"BOB WACHTER: The U.S. health-care system is often criticized for its failure to innovate. With our costs far higher than those of any other developed country and our outcomes, on average, no better, such critiques are not unfounded.
However, over the past 20 years, a new specialty has developed that represents a substantial innovation. The story of this specialty–hospitalists–illustrates our great potential for innovation. As we consider all sorts of new innovations, from tele-visits, to precision medicine, to new delivery models such as accountable care organizations, it’s a story worth telling.
The traditional model for hospital care in the U.S. was one in which a patient’s primary-care physician was expected to remain in charge of her care in the hospital. While this model seems to have much to recommend it–after all, who wouldn’t want to be cared for by their regular doctor when they’re really sick–in reality, it didn’t work very well. Primary-care physicians are extraordinarily busy in the office, so hospital patients often languished, or were cared for haphazardly by multiple specialists, with no one there to serve as the orchestra conductor. And it became increasingly difficult for primary-care physicians to keep up with new advances in both office practice and hospital medicine. As hospital care became faster paced and more expensive, the downsides of the traditional model became ever more evident.
About 20 years ago, a new specialist emerged, which a colleague and I dubbed a “hospitalist” in an article in the New England Journal of Medicine. Hospitalists are generalist physicians who take on the role of managing a patient’s hospital care, returning the patient to his or her primary-care physician at the time of discharge."
Read more at WSJ
"When it comes to health care costs, it’s clear: Where you live matters. And in California, the gap is especially sharp between the north and south.
Take, for instance, common procedures like a cesarean section or a total knee replacement. The total average price tag for a typical C-section in the four-county Sacramento area is $28,828; in east Los Angeles County, it’s $17,567, according to a health care comparison tool unveiled last week by state officials and Consumer Reports magazine.
And that knee replacement? It’s about $42,488 in the Sacramento Valley but drops to $27,276 in east Los Angeles County."
Read more at Sacramento Bee
"Los Angeles prosecutors say a doctor was the ringleader in one of the state's biggest health fraud schemes that included unnecessary surgery by an untrained assistant that scarred patients for life.
Indictments unsealed Tuesday say a doctor and 14 associates bilked insurance companies out of $150 million in the scheme.
District Attorney Jackie Lacey says Dr. Munir Uwaydah was arrested in Germany on the 57-count indictment.
Eleven of his co-defendants appeared briefly in Los Angeles Superior Court and had not guilty pleas entered on their behalf. They were held on bail as high as $21.5 million."
Read more at KPCC
"For the last four years, Medicare has wielded a big stick: It has fined hospitals if too many of their patients returned to any hospital within weeks of being released.
But many safety-net hospitals, including academic teaching hospitals, say this is unfair because they take care of sicker, poorer patients.
Now data released Monday shows they may be right.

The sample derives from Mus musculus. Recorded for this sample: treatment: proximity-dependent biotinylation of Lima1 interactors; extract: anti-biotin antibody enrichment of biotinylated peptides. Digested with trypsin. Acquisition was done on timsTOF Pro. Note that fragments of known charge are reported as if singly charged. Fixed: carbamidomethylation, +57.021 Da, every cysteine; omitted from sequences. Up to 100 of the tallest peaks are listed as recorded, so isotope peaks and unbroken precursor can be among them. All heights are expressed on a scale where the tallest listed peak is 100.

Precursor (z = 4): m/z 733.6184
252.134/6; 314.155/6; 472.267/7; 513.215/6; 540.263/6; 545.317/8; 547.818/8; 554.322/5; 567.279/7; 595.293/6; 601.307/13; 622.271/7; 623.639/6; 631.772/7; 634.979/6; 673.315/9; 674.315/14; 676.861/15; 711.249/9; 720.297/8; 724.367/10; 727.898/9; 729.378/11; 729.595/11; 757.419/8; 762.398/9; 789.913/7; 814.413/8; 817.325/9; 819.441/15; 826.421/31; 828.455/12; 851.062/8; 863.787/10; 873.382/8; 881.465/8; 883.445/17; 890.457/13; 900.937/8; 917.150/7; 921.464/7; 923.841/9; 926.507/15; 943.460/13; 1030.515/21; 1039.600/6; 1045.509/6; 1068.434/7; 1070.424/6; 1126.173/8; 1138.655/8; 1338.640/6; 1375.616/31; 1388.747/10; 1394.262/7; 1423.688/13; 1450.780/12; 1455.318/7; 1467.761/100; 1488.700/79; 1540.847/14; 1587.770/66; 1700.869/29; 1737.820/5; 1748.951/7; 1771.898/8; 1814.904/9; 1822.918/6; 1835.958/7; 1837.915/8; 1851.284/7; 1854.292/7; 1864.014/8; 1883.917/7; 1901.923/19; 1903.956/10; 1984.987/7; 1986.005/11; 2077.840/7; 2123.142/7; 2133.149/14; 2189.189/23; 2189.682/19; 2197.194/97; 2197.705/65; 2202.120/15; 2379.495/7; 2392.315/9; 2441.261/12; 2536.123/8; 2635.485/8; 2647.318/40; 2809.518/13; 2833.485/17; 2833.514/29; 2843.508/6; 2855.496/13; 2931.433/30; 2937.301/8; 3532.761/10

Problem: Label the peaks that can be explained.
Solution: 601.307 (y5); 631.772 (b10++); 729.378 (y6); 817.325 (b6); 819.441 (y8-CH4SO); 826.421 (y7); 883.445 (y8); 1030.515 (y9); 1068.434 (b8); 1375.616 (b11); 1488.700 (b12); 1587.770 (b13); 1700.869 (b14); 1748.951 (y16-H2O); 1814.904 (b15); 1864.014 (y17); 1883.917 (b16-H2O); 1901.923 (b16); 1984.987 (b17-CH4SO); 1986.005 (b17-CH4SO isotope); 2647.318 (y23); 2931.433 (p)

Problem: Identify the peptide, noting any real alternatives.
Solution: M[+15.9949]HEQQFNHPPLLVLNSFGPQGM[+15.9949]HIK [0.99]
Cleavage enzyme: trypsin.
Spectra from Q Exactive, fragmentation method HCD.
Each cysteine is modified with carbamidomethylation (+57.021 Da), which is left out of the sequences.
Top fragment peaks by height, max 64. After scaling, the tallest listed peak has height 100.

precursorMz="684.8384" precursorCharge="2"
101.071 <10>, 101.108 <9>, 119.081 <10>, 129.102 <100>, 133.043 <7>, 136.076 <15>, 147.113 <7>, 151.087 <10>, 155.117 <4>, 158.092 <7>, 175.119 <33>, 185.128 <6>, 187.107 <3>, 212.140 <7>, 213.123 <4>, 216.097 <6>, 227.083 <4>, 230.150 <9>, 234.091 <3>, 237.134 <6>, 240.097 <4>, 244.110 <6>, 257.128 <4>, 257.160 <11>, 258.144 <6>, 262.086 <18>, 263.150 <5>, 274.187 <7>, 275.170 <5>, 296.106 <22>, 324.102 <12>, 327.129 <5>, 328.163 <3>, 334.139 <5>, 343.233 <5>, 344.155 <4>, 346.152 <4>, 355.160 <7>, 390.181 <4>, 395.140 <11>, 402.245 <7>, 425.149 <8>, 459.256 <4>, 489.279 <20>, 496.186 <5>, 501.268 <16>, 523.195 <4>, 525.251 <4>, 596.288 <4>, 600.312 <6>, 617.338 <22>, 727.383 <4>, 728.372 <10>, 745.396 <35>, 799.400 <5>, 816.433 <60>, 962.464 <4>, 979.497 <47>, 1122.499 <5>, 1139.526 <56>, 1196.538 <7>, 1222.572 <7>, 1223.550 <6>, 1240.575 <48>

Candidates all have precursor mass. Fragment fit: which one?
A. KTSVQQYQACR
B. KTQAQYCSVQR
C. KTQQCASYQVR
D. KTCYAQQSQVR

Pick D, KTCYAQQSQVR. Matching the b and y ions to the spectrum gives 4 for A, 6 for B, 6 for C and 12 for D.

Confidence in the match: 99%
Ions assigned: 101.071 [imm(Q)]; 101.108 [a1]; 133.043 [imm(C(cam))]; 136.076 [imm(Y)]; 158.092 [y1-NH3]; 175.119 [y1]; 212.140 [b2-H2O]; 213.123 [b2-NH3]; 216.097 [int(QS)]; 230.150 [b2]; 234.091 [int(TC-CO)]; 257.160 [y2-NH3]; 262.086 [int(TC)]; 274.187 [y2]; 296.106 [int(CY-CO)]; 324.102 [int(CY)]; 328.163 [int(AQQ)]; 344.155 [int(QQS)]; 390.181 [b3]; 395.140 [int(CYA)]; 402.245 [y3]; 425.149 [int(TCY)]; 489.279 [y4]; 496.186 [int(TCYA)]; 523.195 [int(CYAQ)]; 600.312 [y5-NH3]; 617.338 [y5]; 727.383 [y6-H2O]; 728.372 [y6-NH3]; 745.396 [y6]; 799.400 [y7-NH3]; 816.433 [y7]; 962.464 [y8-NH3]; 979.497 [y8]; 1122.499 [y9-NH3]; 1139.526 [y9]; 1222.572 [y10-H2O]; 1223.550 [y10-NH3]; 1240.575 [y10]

Researchers at Harvard Medical School found that hospitals are being penalized to a large extent based on the patients they serve. The researchers found that nearly two dozen variables, such as patients’ education, income and ability to bathe, dress and feed themselves, explain nearly half of the difference in readmission rates between the best- and worst-performing hospitals."
Read more at The Washington Post
"U.S. Surgeon General Vivek Murthy will call Wednesday for a national campaign centered on walking, an effort he said is intended to combat chronic disease and obesity, and to surmount obstacles that stand in the way of simply taking a walk.
Murthy said the government will partner with schools, nonprofit organizations and the private sector to promote walking at home, at school and in the workplace.
His “call to action” seeks to make walking a national priority, promote development of communities where it is safe and easy to walk, develop walking programs, and conduct research on walking."
Read more at The Washington Post
"Medical giant Cedars-Sinai Health System said Tuesday it has acquired nearby Marina Del Rey Hospital, adding to a flurry of similar healthcare deals. Cedars-Sinai said it has purchased the 145-bed hospital and its neighboring medical office building. The price wasn't disclosed.
Marina Del Rey Hospital will operate as an affiliate of Cedars-Sinai and continue to provide its existing services, including a 24-hour emergency room. All 660 hospital employees will remain in place, according to Cedars-Sinai.
Marina Del Rey Hospital was owned by a partnership led by Westridge Capital, a private investment firm based in Los Angeles.
The deal fits in with Cedars-Sinai's ongoing efforts to expand and make care more convenient to patients in the community. It's also part of a larger consolidation trend among U.S. hospitals and, more recently, big health insurers."
Read more at LA Times
"California public health officials have released a report highlighting how demographic disparities across the state affect physical and mental health, Payers & Providers reports.
Details of Report The 96-page report was released by the California Department of Public Health's Office of Health Equity.
Overall, OHE Deputy Director Jahmal Miller said the report demonstrates how health outcomes are affected by:
Read more at California Healthline